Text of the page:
At least your neighbour hasn't got prostate problems!!

lemongrove Tue 22-Jan-19 14:47:13

Play Status Quo very loudly at every opportunity.

Beau Tue 22-Jan-19 14:48:55

My flat was built in the 1980's and I must admit the sound of people going to the loo upstairs has been a constant annoyance, especially at night. The echoing sound of a golden retriever wagging it's tail against the radiator of the lounge was also an interesting one for a couple of years. I don't think there's anything you can do except be grateful it's not loud music making the floors and walls reverberate - 3 years of that one while my daughter was studying was nearly enough to push me over the edge.

merlotgran Tue 22-Jan-19 14:51:17

When I first saw the thread title I thought it should have been under Religion/Spirituality. grin

MissAdventure Tue 22-Jan-19 14:54:04

I have also, in my years as a flat dweller had the misfortune to live above someone who constantly complained.
Its really awful being afraid to move around in your own home.
I rather prefer being downstairs.

JenniferEccles Tue 22-Jan-19 17:15:25

Have you met the man? If not why not go up, introduce yourself in a friendly way, then politely mention that you think the soundproofing between your flats is poor.

Ask him if he ever hears you. If he seems approachable you could then mention that you can hear quite a lot from his flat (without obviously being specific about the loo sounds!) and then enquire as to whether his flat is carpeted.

The other alternative is for you to get a builder to install a soundproofed ceiling in your flat.. You mentioned it is in an old house, so hopefully your ceilings are high enough for that option.

I understand they work quite well. You really don't want to have to resort to earplugs in your own home.

Lazigirl Tue 22-Jan-19 17:24:51

We used to live in a ground floor flat in an old house and could hear upstairs (not toileting thankfully) because they had wooden floors. Modern flats tend to have better soundproofing. When you first move you are much more away of noises because they are strange and it takes a few months to get used to them and treat them as background. My friend lives next to a railway line, and I jump when a train roars past but she doesn't even notice it. I think JenniferE's suggestion re getting to know the guy plus option of soundproofing are good.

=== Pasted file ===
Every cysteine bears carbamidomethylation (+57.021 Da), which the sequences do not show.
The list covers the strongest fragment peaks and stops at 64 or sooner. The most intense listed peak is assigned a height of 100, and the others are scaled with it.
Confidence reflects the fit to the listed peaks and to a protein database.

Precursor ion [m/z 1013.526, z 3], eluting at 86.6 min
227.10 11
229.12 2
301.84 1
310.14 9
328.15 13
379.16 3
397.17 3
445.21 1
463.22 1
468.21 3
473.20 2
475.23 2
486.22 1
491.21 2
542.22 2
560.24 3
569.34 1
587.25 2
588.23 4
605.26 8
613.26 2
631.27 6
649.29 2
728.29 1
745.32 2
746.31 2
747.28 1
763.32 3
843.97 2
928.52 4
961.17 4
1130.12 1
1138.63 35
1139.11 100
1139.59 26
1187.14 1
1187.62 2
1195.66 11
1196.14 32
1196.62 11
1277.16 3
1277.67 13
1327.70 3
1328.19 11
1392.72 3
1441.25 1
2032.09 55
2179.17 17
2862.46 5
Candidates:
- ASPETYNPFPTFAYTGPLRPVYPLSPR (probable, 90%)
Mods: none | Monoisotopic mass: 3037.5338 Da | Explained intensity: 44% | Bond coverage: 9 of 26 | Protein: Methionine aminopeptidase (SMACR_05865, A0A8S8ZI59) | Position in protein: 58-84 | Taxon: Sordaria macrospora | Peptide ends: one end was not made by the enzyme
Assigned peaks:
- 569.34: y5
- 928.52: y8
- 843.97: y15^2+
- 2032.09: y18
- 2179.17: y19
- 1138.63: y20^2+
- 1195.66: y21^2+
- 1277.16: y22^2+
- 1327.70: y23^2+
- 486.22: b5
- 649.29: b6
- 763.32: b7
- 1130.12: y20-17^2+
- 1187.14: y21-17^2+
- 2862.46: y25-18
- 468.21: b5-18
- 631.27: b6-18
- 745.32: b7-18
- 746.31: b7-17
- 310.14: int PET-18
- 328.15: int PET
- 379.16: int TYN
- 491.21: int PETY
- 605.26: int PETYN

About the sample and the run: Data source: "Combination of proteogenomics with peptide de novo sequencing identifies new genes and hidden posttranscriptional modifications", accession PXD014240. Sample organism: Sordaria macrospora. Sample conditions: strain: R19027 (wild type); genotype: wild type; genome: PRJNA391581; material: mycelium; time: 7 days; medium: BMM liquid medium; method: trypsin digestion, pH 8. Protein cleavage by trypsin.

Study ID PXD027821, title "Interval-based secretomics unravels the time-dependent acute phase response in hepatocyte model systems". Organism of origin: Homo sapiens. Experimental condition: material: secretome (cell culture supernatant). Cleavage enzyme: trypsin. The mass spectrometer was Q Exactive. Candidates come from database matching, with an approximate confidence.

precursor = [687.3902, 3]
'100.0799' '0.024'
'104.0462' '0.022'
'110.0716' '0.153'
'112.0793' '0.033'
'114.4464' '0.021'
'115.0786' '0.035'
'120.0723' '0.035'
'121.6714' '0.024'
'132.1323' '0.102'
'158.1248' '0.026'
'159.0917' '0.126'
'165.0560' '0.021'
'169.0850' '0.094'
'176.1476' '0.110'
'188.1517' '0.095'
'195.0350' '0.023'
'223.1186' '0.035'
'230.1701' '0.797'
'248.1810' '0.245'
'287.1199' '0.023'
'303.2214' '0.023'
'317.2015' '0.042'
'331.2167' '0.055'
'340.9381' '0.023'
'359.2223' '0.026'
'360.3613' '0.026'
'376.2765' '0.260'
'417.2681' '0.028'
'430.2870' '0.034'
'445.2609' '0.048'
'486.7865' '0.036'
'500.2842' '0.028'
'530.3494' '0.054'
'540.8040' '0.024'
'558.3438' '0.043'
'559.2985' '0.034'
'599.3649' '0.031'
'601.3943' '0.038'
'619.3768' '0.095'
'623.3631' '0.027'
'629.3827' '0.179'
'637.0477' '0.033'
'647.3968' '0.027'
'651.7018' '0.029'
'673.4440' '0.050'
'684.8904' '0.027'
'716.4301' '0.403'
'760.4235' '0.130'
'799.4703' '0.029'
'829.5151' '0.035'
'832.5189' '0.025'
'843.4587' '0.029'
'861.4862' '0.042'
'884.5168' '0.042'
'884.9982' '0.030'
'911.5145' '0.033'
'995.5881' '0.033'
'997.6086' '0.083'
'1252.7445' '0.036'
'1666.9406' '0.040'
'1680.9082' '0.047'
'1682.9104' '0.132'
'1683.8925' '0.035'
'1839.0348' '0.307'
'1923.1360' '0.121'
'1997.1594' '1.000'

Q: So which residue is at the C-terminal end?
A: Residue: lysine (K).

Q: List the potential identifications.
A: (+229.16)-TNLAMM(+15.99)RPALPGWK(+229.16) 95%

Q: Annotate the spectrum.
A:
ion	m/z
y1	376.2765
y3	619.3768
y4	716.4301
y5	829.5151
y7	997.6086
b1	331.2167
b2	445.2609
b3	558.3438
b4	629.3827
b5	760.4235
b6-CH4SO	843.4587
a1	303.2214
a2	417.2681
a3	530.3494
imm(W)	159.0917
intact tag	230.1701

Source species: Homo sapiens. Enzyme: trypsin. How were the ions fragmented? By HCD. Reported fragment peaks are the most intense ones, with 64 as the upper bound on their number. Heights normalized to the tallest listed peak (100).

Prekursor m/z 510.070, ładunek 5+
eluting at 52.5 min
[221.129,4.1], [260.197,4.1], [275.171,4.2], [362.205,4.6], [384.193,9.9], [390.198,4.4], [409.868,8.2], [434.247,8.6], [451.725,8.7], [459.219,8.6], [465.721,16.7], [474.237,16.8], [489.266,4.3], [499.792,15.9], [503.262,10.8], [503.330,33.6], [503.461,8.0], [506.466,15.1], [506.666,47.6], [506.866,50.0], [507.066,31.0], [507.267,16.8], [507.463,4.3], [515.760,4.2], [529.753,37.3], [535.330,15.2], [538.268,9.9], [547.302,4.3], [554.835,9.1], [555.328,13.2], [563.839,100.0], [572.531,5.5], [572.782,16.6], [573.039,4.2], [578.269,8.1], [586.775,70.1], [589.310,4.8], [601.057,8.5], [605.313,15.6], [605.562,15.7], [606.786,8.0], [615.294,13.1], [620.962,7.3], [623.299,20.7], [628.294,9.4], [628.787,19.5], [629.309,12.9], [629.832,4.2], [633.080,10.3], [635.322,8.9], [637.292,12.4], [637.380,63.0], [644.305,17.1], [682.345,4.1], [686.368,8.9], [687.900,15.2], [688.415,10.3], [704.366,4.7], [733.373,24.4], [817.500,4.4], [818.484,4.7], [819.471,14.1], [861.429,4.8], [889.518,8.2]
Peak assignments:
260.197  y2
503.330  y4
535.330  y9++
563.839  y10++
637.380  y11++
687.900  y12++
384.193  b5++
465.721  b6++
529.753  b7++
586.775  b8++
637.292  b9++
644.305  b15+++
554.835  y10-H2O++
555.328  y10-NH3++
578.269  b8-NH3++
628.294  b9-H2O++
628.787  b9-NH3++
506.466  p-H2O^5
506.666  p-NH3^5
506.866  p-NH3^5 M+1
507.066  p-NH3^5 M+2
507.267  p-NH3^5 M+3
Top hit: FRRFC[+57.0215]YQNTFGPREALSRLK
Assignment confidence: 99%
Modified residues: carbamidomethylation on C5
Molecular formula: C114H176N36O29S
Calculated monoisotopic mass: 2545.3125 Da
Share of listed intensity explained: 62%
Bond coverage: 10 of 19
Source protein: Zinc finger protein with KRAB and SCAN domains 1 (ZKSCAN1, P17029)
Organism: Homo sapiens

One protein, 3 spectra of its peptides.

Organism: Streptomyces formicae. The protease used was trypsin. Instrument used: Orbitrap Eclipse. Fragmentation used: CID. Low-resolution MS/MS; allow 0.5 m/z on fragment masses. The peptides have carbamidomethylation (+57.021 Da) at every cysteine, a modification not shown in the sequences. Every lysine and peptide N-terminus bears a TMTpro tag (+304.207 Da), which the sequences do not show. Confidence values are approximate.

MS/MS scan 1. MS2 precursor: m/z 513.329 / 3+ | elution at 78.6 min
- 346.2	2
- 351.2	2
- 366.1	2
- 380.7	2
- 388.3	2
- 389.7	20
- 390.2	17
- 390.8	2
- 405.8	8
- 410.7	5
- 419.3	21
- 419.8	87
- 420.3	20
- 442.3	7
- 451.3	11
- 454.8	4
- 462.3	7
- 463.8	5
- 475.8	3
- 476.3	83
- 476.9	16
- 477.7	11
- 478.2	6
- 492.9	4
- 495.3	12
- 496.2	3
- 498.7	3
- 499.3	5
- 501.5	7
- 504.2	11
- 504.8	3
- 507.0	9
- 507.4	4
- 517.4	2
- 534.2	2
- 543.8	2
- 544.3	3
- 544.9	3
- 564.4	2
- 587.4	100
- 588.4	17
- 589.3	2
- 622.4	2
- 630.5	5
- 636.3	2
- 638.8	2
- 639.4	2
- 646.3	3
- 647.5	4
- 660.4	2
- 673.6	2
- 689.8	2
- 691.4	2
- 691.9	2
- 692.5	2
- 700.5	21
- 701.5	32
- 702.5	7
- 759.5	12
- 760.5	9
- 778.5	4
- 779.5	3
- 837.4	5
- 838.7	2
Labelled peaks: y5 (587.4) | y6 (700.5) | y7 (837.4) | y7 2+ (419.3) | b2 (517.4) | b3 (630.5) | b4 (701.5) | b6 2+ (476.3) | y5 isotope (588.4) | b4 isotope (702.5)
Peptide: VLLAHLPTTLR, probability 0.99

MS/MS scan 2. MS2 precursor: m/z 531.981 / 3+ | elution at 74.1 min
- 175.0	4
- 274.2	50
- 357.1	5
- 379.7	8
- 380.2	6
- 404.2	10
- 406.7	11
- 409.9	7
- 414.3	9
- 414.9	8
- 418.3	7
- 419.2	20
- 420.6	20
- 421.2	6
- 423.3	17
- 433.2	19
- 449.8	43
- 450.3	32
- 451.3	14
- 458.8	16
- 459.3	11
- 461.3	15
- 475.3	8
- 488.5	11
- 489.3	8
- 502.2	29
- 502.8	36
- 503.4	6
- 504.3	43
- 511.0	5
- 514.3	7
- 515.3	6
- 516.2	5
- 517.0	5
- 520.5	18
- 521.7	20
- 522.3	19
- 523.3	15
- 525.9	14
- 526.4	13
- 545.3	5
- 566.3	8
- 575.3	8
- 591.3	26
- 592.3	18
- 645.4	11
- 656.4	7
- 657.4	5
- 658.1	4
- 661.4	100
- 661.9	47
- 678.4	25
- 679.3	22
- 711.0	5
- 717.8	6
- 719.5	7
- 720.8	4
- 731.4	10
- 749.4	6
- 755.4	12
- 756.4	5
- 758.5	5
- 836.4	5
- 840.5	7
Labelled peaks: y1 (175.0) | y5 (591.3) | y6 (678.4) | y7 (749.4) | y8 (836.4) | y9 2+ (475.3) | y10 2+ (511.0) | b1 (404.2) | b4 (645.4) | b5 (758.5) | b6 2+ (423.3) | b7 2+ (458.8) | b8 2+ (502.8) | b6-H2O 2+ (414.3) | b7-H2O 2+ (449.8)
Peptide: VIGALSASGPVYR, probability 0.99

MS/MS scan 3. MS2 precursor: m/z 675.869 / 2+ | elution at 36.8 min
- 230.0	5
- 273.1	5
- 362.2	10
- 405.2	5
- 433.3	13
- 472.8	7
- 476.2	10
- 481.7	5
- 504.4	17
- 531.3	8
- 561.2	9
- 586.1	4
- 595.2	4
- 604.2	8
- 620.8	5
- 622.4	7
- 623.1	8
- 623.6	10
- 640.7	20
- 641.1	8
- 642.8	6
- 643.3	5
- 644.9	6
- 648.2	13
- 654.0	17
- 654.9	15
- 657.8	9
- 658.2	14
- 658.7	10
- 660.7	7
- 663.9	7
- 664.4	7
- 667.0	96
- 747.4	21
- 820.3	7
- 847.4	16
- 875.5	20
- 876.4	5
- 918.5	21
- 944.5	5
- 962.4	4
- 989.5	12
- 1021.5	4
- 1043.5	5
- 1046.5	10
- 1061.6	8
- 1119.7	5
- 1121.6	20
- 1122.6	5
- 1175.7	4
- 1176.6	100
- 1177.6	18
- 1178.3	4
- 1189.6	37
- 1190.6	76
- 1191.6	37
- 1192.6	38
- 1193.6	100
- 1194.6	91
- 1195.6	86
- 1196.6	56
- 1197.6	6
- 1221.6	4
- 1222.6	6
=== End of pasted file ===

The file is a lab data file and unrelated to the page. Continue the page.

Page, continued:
BlueBelle Tue 22-Jan-19 17:26:29

To be quite honest if you live in a flat you have to expect to hear all sorts of noises and the poor man cant not pee Presume he hasn’t got a wife or you might head more 😂

LullyDully Tue 22-Jan-19 17:37:16

(Although this doesn't help, he sounds like he has a very efficient bladder for his age. )

One of the problems with living in a flat is always the neighbours.

We lived in some lovely ones in big grounds which were built in 1950s. They attracted the elderly and what a load of moaners they were. The grass wasn't like Lords cricket ground, people were talking under their balcony etc. I was so glad to move.

Your neighbour needs carpeting to muffle the sound. Perhaps if you run into him and get chatting you could have a conversation with him about general noise in the flats without saying he is the noisy one. He may get the hint.

MawBroon Tue 22-Jan-19 17:37:54

There is a play by NF Simpson which just fits this scenario
It’s called A Resounding Tinkle !

www.ayoungertheatre.com/review-a-resounding-tinkle-rosemary-branch-theatre/

MissAdventure Tue 22-Jan-19 17:45:46

grin Maw
I've heard many of those.
I can't honestly believe that people would have a word with someone to say they live below and can hear someone living above.

My friends downstairs neighbour complained about hearing her alarm clock in the morning.
I'm not sure what she thought could be done about it.